Thursday, February 28, 2008

Letter From Adjutant E. H. King

Headquarters 15th Iowa Inft Vol’s.
Vicksburg Miss. Nov 21st 1863

Mr. Cavely:-

Night’s Sable curtain has long since intercepted the bright rays of Orient, and signaled the closing of the day’s drama. Aye, the scenes of another week have ended. Tomorrow’s Sun will dawn upon the Sabbath “Holy to the Lord” in all other climes where people live to praise the God of love and mercy. To us, it dawns a sabbath, sure, but not unlike a Monday’s rest, the the [sic] rest we know a Sabbath to unfold. God knows our hearts, a Soldier’s Sabbath and Monday are both the same except that, most frequently all important movements, and grand reviews take place on Sunday. Let him who can deny this. In case of “militia-necessity” of course no patriot Soldier could or would complain of this, but one fails to see that a practice which has been so notoriously indulged, is absolutely unavoidable. But as I cannot hope to remedy this evil by parading it before the people at home, I will leave it, and talk of other matters.

News here at present is devoid of that brilliancy and excitement enjoyed so luxuriantly, with other armies but certainly not without interest. The country is infested, as at other points, with Guerrillas, who dash occasionally upon our Picket stations, and, exchange a few shots but universally fail to hurt any body or affect anything to enliven the spirits of the men on duty there.

The fortifications are well nigh completed. So nearly at least, that the Brigade furnishes no more details for building them. The arsenals and magazines in and about the city furnish the occasion for heavy guard duty, and is performed by both white and black troops. In this too, there is interest and danger. Orders are explicit and imperative. No fire must be brought near the amunitoin [sic], nor must loungers be permitted to visit these places. Persons who disobey these orders, receive swift and frequently, terrible punishment. Only today, a negro soldier smoking a cigar approached the ordinance depot in the city guarded by a detatchment of this regiment. The Sentinel on duty warned him to approach only within certain limits. Disregarding this warning, the Sentinel “halted” him three times prescribed and shot him. In ten minutes he was dead.

A few days ago three negro soldiers were guarding a powder magazine, half a mile from our camp. The Sentinel on duty, becoming careless, took occasion to enjoy the luxury of smoking a cigar. A spark fell from it, ignited the powder, blew up the magazine and shattered the Sentinel into a thousand atoms. These are some of the rewards of evil doing in the army. Punishment does not always follow the criminal so quickly, terribly or so surely. The Gen. Court Marshal dallies with a case for a day or week or month, and “after mature deliberation on the evidence aduced, find the accused guilty, and do therefore sentence him” &c to forfeit pay. or to work on the fortifications or some other punishment which in their combined judgemen [sic] compensates for the crime committed. Courts Martial are the rage here at the present, and I presume will continue so to be, until more active operations are commenced. Then the enemy will engross the attention. Generals come and go at this point, as occasion requires. General Crocker and command arrived from Natchez a few days ago, and have taken position on Black River. General Logan started north to assume command of the 15th Army Corps, - one week ago tomorrow. He is universally and deservedly popular with the soldiers, especially those of his old Division. When it was noised about that Gen. Logan was aboard the steamer and about to leave a vast multitude of officers and soldiers hastened to the warf to give him a parting cheer. In a few moments the levee everywhere was crowded, a fine band was in attendance, and the call for the Gen. commenced. Half an hour elapsed ere he made his appearance on the upper deck of the steamer, and then such a cheer rent the air as might make any Gen. feel proud. After the music and cheering ceased, the Gen. made a speech, full of power eloquence and patriotism and retired amidst the shouts and applauses of the eager auditors. A General so ingratiated into the hearts of the soldiers he commands, can only fail at the hand of an ill-fated destiny or beneath the feet of a powerfully overwhelming foe.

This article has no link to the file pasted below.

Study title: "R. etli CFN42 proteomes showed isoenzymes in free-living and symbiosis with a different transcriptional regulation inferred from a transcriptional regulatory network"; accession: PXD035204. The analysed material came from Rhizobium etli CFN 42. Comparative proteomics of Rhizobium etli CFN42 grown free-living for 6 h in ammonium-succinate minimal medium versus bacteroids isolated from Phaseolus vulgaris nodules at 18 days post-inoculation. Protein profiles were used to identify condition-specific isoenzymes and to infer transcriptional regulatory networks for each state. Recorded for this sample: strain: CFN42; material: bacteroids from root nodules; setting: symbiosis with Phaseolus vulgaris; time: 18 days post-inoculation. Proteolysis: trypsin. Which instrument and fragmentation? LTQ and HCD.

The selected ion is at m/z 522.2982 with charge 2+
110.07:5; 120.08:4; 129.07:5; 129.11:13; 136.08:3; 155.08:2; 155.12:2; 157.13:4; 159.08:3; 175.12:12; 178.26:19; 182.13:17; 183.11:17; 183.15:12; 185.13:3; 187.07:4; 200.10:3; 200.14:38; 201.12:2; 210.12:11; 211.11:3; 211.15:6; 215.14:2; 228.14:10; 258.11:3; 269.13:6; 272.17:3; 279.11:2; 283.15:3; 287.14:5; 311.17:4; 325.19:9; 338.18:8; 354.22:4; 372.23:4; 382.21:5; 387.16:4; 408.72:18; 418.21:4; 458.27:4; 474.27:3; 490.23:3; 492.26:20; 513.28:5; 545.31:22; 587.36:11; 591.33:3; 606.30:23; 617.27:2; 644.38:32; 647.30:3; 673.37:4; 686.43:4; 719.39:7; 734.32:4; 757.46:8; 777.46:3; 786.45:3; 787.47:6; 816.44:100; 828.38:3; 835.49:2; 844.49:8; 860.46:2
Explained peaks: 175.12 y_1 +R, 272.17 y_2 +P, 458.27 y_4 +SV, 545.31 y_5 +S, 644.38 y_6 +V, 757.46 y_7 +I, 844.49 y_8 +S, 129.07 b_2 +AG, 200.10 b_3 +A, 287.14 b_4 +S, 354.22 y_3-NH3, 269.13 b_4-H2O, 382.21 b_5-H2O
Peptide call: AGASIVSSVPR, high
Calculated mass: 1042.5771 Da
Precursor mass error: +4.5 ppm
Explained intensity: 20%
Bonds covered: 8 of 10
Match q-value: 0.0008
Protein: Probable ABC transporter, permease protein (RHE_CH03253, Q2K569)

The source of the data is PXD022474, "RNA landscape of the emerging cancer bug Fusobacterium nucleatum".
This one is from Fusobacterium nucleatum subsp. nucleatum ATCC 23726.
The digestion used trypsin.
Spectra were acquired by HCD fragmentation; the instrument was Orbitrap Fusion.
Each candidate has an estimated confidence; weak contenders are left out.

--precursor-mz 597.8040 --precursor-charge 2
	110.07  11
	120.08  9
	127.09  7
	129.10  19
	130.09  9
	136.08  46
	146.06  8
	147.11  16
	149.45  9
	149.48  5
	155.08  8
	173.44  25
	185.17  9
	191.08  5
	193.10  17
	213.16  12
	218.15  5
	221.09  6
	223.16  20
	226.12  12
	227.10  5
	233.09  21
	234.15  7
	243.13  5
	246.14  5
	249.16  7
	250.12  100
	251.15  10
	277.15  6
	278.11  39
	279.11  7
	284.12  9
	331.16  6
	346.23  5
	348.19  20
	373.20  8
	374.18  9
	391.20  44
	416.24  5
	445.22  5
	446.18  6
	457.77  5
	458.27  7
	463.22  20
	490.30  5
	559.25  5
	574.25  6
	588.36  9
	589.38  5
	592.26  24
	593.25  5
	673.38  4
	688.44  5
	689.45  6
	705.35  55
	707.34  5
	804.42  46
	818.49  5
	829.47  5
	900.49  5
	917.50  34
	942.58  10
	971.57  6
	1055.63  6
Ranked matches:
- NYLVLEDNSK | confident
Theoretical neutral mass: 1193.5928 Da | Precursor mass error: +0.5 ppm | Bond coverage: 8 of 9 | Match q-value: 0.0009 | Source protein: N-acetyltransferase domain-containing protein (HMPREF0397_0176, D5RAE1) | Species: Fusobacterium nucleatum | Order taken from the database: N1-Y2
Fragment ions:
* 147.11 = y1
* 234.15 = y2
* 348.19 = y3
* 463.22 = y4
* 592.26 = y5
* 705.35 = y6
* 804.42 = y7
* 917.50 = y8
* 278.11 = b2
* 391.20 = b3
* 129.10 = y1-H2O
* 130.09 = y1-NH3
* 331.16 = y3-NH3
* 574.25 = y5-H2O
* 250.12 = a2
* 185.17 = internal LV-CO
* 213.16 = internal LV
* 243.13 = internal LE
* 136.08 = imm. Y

There are other matters which I intended to write about, but must defer their narration until another time.

Health is not good but is improving. Weather the finest in the world. Nights cool.

Reg. received pay today up to the 31st Oct.


E. H. King

- Published in The Union Sentinel, Osceola, Iowa December 12, 1863

See Other Blog Entries:
Ensign H. King
Letter from Lieut. King - March 28, 1863
Letter from E. H. King - June 15. 1863
Letter from Adjt. King - September 23, 1863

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